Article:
Letter to the Editor

Guest Column: New York must raise smoking age to 21

By Dr. Roy Korn Jr.

For The Daily Gazette (Schenectady, NY) – March 30, 2019

The state Assembly recently passed a bill to raise the age for purchasing tobacco products to 21.

Hopefully, the state Senate will do so as well.

A commonly used argument against raising the age to purchase tobacco products is:

“Why should an 18- or 19-year-old American who joins the military and puts his or her life at risk to fight for our country not be allowed to purchase tobacco products?”

As a physician who daily sees the deadly and tragic effects of tobacco in my patients, I find this argument to be misguided and faulty.

When our young people join the military, undergo training, including rigorous boot camp, and are then deploy abroad or stateside, our country and society benefit. 

These young people put their lives at risk to benefit our country and society.

There is no benefit to society in allowing tobacco use in military members under age 21.

According to the report Combating Tobacco Use in Military and Veteran Populations published by the Institute of Medicine, the Department of Defense claims that smoking adversely affects military readiness.

Enlistees who smoke are less likely to complete basic training and are more likely to have injuries and sickness when deployed than nonsmoking enlistees.

That is why the U.S. Army has already instituted tobacco-free basic training.

The science against tobacco use is clear and evidence-based.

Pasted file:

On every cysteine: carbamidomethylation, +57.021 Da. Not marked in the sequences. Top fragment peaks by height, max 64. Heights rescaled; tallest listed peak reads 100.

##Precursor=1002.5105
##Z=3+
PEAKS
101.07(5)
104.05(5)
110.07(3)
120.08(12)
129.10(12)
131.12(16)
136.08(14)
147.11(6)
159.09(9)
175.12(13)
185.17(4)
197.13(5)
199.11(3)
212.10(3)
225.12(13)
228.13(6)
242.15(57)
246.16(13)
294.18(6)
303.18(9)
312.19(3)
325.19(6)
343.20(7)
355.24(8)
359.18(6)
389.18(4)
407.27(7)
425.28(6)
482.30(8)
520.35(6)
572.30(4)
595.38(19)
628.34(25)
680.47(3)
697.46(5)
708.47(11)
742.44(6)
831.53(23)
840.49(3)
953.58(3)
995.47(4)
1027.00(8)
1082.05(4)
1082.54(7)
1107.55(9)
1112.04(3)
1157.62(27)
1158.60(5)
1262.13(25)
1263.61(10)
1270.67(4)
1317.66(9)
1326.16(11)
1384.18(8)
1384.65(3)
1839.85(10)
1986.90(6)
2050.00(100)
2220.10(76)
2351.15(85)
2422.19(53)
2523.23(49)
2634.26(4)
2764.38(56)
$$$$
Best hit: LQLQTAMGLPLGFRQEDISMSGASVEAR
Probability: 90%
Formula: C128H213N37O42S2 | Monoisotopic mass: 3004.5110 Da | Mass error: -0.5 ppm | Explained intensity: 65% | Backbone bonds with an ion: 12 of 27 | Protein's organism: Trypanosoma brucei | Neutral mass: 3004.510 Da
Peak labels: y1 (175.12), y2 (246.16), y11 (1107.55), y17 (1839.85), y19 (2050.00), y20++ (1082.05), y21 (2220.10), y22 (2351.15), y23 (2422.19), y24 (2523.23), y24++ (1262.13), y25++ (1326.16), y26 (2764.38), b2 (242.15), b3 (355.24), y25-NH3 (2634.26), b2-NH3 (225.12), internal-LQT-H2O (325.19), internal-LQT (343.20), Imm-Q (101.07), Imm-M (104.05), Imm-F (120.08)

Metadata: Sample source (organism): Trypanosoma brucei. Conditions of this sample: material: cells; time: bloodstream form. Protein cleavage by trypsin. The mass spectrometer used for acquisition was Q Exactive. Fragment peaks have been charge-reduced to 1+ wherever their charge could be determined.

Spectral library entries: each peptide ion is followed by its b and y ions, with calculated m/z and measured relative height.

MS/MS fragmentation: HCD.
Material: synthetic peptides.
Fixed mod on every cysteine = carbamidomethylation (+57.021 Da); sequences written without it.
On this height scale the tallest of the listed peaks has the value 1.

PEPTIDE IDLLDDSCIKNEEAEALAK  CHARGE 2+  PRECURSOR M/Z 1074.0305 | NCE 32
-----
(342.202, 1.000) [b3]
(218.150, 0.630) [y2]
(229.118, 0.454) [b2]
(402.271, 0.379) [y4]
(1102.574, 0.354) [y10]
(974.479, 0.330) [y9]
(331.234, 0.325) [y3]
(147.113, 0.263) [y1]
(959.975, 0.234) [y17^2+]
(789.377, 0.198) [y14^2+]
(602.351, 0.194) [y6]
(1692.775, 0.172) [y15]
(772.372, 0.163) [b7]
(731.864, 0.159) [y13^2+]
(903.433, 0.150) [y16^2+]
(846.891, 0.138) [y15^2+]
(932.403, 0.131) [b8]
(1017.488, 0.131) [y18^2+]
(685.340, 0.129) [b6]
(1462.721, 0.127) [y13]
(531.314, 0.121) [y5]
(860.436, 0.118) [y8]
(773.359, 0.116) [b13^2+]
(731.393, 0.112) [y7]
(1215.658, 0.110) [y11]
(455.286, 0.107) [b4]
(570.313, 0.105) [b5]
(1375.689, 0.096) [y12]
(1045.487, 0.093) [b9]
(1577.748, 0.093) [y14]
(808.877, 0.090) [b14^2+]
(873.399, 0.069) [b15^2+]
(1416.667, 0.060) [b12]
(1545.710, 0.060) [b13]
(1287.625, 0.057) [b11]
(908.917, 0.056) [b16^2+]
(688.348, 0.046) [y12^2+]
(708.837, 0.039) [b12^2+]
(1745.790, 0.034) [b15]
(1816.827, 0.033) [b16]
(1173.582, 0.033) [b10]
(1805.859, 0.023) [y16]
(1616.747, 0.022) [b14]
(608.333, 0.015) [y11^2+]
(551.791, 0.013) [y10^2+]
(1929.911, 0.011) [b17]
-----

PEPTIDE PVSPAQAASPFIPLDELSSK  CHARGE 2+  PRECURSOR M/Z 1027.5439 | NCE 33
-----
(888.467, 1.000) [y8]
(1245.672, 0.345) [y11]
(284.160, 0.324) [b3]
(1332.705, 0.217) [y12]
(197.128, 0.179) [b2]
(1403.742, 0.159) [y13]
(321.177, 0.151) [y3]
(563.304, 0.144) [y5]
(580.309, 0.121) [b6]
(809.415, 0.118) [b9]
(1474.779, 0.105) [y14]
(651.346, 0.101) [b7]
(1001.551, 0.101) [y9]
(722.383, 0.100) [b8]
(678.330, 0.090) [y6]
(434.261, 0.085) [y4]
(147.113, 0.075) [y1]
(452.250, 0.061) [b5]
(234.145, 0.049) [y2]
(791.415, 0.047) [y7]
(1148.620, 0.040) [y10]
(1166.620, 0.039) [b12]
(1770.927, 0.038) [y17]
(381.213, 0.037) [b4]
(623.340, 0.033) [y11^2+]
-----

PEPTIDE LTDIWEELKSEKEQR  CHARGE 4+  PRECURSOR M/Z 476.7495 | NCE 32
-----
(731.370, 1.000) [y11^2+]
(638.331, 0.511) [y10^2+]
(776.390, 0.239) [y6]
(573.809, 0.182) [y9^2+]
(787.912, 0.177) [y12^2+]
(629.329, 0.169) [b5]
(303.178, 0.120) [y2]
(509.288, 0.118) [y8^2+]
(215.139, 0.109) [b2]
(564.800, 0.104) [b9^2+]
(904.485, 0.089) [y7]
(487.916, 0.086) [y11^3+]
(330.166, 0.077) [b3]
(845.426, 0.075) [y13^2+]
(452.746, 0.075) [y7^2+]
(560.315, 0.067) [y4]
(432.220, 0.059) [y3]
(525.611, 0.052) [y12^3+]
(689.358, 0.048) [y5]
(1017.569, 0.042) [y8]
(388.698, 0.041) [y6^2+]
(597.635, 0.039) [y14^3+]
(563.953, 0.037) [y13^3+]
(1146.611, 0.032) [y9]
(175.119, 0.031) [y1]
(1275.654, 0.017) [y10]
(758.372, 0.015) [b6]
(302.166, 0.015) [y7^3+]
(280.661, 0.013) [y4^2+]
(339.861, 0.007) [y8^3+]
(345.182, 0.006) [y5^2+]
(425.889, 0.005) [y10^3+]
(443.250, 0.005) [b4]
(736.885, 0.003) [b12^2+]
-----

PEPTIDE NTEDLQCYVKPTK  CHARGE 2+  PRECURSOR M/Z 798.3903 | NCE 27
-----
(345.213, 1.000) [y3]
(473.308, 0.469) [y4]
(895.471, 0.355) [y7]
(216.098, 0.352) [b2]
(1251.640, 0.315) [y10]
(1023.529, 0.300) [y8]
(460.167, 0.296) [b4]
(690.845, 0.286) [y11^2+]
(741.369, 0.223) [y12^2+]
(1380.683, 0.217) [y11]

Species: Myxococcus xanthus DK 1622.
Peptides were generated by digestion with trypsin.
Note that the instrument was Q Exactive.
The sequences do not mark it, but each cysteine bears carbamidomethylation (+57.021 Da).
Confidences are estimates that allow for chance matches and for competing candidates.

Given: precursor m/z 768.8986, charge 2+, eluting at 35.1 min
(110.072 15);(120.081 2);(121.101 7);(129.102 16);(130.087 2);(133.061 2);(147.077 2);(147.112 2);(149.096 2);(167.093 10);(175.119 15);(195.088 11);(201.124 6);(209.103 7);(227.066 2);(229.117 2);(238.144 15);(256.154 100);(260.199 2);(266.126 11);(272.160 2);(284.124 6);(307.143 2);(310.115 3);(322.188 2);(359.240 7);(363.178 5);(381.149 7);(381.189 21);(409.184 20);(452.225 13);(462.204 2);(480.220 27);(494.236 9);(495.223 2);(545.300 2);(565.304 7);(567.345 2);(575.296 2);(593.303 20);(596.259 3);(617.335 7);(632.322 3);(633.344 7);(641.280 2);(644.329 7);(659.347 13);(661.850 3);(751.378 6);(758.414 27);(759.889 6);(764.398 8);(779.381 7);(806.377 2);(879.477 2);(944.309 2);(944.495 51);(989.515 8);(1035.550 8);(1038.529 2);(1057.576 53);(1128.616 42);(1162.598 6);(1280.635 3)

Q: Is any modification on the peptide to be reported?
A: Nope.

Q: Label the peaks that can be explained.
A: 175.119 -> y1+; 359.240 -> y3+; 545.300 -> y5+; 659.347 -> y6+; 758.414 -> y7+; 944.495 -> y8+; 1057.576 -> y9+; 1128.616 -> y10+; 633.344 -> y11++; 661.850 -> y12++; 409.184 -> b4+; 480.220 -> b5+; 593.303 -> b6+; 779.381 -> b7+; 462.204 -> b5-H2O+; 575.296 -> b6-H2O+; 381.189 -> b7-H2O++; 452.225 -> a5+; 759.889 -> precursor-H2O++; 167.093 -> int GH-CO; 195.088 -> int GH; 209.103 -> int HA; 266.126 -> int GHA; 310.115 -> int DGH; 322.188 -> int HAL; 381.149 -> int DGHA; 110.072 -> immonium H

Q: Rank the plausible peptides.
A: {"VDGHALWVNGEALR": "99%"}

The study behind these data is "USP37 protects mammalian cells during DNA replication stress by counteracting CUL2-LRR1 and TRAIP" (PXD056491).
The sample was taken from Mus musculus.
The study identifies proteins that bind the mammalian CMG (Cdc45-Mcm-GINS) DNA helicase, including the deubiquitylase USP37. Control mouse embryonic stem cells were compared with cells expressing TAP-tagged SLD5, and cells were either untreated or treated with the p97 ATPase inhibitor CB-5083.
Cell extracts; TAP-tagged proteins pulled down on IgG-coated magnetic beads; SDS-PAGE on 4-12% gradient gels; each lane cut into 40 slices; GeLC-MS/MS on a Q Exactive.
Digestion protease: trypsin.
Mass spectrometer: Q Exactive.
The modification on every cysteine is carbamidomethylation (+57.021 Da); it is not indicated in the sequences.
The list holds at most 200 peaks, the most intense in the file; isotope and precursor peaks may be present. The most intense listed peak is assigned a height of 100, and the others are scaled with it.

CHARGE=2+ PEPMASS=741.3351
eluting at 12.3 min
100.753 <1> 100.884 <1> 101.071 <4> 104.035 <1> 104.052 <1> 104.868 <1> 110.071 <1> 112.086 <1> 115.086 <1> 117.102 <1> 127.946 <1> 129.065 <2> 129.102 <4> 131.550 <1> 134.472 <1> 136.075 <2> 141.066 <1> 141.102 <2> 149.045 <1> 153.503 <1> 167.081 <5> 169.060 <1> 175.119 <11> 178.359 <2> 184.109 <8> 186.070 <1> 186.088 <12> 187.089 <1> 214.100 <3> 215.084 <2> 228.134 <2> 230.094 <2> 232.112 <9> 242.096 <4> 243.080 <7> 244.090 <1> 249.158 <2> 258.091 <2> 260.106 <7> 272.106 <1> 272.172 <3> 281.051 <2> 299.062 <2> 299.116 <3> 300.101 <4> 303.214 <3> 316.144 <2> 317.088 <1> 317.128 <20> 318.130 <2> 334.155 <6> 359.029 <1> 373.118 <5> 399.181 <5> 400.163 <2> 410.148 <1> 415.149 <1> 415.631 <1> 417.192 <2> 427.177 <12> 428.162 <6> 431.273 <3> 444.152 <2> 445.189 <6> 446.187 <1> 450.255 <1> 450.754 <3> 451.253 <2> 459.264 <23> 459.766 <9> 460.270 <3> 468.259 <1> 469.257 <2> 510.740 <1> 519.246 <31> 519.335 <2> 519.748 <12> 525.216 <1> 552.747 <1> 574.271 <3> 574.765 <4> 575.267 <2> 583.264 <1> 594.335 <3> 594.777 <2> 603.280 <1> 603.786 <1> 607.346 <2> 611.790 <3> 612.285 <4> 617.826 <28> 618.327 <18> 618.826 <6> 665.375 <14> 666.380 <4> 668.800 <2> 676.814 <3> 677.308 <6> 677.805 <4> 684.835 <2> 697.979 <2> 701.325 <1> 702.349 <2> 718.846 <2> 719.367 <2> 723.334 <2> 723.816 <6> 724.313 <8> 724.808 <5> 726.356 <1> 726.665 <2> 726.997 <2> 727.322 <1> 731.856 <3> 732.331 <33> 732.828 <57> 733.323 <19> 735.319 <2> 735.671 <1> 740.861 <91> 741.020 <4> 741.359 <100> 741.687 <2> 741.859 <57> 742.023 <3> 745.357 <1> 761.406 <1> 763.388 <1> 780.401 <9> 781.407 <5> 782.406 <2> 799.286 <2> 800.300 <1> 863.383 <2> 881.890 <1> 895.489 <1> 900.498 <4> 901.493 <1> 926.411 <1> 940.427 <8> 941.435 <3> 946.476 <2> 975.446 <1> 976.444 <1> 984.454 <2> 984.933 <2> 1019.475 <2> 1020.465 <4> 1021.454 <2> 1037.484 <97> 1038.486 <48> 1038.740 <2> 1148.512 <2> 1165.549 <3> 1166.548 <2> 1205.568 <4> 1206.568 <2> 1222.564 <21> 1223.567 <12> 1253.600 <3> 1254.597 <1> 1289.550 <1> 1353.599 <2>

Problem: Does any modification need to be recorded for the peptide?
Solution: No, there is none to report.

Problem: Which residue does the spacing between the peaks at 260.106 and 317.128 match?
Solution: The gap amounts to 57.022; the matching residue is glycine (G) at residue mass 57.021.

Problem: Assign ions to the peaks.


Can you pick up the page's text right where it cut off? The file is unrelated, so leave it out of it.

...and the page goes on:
According to Dr. Richard Hurt, founder of the Mayo Clinic Nicotine Dependence Center, more than 50 percent of long-term smokers die from smoking-caused diseases decades after they become addicted.

Studies show that the younger people are exposed to tobacco products and other addictive substances, the more likely they are to develop long-lasting changes in the brain that perpetuate addiction.

And a U.S. Surgeon General’s report from 2014 notes that because of undeclared additives and modern design features cigarettes are more deadly now than 50 years ago.

Cigarettes are now considered as addictive as heroin, and of course, our laws do not permit military personnel returning from deployment to use heroin.

Let us recognize tobacco products for what they are – delivery systems for highly addictive drugs that cause more damage than benefit.

Today, electronic delivery (vaping) devices are addicting a new generation of Americans to nicotine.

We do not allow alcohol to be sold to young people under age 21, with no exceptions for members of the military.

We also should prohibit the sale of all tobacco products including cigarettes, cigars, smokeless tobacco and electronic cigarettes to individuals under age 21.

Primary care physicians like me see the devastating effects of tobacco use among our patients, young and old, every day.

The medical community strongly supports the legislation recently passed by the state Assembly – we know that it works – and that there is no benefit to making an exception for young members of the military.

I urge the New York Senate to pass Tobacco 21 as well.

Roy Korn Jr. is an internal medicine physician providing primary care in Cobleskill.